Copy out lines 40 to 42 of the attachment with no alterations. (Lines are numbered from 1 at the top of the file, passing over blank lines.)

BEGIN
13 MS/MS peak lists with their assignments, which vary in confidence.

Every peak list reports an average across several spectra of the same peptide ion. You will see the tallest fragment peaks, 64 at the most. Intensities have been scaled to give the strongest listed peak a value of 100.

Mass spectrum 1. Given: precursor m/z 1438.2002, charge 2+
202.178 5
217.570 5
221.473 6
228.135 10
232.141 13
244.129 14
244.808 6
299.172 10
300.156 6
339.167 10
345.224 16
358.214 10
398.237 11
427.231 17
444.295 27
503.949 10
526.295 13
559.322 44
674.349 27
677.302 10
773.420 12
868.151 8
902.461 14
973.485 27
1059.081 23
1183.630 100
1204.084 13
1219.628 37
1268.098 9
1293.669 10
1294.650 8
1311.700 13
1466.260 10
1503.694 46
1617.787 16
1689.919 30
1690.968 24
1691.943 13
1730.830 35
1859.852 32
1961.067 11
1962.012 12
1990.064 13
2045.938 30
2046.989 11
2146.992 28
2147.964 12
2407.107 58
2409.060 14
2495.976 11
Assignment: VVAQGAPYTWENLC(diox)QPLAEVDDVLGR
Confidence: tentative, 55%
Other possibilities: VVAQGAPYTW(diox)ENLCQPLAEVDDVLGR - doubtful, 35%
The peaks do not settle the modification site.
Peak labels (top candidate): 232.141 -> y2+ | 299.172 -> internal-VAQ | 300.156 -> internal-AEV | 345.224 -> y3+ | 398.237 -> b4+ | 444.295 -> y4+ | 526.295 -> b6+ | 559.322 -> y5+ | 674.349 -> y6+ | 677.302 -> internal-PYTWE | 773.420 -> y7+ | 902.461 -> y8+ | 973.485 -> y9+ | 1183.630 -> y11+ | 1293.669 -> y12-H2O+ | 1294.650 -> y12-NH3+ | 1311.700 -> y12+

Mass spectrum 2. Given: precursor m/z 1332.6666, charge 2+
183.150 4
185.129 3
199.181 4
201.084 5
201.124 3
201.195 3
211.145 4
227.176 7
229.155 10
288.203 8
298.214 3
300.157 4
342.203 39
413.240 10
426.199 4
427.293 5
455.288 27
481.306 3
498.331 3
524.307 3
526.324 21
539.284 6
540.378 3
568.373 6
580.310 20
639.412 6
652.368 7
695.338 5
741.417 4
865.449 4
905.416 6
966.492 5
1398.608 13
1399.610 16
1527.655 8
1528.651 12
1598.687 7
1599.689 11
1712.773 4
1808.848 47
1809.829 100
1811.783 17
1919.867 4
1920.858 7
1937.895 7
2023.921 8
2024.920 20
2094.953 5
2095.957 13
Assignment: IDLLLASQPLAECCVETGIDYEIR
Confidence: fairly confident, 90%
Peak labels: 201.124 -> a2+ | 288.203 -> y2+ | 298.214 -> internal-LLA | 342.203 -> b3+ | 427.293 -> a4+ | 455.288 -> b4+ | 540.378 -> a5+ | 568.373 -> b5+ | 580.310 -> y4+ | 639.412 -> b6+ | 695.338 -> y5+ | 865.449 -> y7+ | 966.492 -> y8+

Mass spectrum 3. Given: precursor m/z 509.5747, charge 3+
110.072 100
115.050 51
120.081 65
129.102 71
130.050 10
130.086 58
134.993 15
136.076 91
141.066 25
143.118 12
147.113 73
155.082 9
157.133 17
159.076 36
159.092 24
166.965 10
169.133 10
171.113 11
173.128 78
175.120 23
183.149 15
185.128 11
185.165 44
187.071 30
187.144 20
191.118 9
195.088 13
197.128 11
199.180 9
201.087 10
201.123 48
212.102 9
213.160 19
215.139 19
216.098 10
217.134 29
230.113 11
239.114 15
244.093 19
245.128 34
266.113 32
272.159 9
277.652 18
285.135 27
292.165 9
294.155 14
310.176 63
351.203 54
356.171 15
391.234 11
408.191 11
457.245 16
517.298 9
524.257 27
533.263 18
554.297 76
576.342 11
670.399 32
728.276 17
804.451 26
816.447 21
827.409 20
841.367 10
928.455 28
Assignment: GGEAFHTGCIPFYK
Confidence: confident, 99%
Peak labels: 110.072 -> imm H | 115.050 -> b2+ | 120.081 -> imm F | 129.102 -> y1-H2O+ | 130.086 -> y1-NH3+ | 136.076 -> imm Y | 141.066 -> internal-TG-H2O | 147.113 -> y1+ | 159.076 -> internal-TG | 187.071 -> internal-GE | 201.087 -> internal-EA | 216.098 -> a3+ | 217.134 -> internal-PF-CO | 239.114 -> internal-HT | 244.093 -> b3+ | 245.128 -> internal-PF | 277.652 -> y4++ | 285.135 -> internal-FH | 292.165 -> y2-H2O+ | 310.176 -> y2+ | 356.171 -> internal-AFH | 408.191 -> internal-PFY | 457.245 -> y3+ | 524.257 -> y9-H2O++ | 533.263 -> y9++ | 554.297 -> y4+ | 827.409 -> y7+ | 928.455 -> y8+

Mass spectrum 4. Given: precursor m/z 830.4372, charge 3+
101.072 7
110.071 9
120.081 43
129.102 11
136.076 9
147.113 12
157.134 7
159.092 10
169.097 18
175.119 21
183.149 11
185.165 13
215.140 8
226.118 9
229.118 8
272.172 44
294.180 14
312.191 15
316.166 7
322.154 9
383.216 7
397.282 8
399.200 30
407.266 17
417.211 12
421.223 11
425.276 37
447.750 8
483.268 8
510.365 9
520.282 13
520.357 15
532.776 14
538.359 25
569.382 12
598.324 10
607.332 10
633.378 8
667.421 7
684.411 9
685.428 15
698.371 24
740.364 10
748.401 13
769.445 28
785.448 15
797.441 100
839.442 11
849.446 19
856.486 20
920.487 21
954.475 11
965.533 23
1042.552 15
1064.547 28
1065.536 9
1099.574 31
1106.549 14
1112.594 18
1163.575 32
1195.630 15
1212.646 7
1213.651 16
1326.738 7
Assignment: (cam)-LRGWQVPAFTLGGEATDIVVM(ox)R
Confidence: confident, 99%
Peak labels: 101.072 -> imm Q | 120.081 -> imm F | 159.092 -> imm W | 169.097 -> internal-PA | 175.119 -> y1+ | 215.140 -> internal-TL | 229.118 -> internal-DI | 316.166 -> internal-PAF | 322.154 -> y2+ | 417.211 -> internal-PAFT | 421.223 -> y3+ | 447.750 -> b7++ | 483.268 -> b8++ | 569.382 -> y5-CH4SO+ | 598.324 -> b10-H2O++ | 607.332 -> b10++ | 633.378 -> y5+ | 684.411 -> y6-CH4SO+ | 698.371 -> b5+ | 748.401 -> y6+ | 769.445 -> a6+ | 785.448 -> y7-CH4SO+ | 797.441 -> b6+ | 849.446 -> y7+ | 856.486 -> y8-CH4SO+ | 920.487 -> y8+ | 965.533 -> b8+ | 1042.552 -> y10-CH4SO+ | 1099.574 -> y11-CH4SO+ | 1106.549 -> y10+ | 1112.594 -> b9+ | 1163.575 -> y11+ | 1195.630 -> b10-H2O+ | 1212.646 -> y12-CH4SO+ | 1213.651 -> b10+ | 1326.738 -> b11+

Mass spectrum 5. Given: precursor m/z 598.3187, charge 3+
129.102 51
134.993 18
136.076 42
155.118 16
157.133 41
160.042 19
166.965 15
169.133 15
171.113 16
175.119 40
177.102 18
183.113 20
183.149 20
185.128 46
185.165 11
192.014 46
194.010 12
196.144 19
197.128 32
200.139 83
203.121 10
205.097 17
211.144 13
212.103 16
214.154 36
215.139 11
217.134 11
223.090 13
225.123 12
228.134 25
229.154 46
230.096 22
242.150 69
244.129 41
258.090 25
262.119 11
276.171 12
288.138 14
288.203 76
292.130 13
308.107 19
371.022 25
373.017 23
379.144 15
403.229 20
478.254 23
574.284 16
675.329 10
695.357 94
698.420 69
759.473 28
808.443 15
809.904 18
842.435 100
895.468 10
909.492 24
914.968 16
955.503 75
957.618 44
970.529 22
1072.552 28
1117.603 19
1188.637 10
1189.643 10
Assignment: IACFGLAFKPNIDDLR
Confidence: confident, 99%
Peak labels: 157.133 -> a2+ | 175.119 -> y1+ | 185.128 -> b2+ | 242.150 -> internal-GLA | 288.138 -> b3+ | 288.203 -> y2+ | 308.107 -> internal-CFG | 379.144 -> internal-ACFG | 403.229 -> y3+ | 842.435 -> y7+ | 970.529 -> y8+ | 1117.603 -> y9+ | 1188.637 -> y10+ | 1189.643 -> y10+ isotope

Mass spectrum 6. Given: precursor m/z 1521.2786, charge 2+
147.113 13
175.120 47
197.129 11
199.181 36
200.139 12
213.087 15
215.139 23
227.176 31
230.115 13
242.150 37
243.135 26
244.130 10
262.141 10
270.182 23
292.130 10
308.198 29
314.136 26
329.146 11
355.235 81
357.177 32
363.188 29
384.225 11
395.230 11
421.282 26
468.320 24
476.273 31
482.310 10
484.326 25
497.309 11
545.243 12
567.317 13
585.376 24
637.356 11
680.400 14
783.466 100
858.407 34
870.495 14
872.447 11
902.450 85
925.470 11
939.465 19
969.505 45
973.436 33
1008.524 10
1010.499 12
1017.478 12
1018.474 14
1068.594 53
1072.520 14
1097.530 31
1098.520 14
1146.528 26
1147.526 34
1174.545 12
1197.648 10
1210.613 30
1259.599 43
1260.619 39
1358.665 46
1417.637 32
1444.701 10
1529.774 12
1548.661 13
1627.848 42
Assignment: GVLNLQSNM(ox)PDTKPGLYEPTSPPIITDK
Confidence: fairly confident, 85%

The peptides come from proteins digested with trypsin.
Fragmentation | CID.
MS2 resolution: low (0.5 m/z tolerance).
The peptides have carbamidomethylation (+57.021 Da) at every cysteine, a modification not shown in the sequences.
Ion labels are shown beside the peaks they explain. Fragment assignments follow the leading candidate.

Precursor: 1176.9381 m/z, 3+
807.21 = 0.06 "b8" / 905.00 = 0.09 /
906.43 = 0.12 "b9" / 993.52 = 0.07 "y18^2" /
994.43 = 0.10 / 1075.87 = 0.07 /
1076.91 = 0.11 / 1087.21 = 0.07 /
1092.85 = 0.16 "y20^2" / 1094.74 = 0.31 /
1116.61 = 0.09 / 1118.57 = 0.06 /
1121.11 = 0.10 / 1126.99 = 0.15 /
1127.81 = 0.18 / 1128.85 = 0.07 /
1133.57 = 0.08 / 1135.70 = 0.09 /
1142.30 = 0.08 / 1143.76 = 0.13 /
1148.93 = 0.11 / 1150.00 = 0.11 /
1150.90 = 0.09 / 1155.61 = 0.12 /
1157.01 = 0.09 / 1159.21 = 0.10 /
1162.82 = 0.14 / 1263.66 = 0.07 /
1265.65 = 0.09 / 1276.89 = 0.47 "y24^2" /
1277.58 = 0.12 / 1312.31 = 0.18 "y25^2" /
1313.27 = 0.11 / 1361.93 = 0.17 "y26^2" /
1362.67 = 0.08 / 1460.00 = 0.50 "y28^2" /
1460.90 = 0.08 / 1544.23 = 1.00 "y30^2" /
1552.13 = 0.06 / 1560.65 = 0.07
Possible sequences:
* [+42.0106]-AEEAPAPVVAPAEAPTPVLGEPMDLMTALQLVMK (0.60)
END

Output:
1690.968 24
1691.943 13
1730.830 35